However, for many consumers, it’s still a slow process getting from that first meeting to the signing a contract phase. In fact, a whopping 40.3% take one to three months to make a buying decision, and another 9% need three to six months to be ready to buy. Finally, some 3.7% require more than six months to make the decision to purchase a new kitchen or bath.

What Kitchen/Bath Consumers Want

So, what do consumers really want in a kitchen or bath? In the kitchen, where consumers tend to be looking to remodel within an existing footprint rather than adding to the space, functionality tops everyone’s wish list. In fact, dealers and designers polled cited more and/or better storage as consumers’ number one priority when remodeling their kitchen, with 84.5% pointing to this as a top consumer desire (see Graph 5). A more functional layout was also a hot request, with 82.2% of those polled saying this was a high client priority.

But while functionality is important, style is also a priority, as consumers begin to worry less about resale value and more about enjoying the homes they live in. As such, more than 80% cited new cabinetry and new countertops as a top priority in their kitchen remodel.

Cooking has also been seeing a resurgence in recent years, so it’s no surprise that new or improved appliances were also high on the list, with 58.9% citing this as a client priority.

While the economy is clearly improving, consumers remain cautious in their spending, with 55% citing budget consciousness as a priority in their kitchen remodel. And, with an aging buying demographic, it’s also no surprise that nearly half of those polled saw clients looking for better lighting, and more than one third asking for improved accessibility.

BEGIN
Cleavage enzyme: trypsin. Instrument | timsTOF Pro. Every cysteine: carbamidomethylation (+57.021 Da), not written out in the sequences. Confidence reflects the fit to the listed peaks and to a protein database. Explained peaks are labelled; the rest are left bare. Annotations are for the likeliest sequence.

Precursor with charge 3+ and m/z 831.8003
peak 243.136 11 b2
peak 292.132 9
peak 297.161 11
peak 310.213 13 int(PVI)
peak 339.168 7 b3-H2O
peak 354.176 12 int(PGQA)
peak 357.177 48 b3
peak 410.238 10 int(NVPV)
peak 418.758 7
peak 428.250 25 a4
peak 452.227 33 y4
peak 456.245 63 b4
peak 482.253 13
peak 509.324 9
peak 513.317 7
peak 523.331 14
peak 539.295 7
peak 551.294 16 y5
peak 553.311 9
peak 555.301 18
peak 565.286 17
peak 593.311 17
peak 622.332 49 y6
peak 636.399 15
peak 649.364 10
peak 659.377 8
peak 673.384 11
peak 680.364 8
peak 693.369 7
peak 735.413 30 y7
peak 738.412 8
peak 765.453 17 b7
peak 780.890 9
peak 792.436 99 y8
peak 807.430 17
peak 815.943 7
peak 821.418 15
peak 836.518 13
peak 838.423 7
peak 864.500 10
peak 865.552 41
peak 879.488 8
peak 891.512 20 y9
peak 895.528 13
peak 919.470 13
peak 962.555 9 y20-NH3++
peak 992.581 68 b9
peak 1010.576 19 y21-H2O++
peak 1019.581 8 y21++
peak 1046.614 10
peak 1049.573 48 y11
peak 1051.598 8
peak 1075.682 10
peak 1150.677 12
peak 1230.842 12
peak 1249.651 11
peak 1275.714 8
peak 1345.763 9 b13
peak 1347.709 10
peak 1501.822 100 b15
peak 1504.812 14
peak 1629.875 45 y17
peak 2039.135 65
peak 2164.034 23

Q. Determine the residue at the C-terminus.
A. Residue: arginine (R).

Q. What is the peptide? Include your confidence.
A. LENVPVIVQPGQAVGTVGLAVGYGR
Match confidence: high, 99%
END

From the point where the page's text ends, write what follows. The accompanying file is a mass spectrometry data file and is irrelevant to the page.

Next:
Interestingly, energy efficiency, better air or water quality and green issues ranked low on consumers’ wish list, with only 7% saying these are priorities among their clients.

In the bath, where the smaller space means clients can get more bang for the buck, aesthetics topped consumers’ wish list, with 84.3% of dealers and designers saying new fixtures/fittings are a top client priority and 53.5% saying a personalized or unique appearance is high on their clients’ wish list (see Graph 6).

However, here, too, storage remains a priority, with more than half (52.8%) of those surveyed saying clients want more and/or better storage.

More than half (51.2%) also would like to replace their tub with a larger shower, survey respondents reported, while 48% are concerned with accessibility and 44.1% are prioritizing money savings.

Again, water savings and green issues seem to have fallen off the map, with only 4.7% of dealers and designers polled saying these are a client priority.

Average Expenditures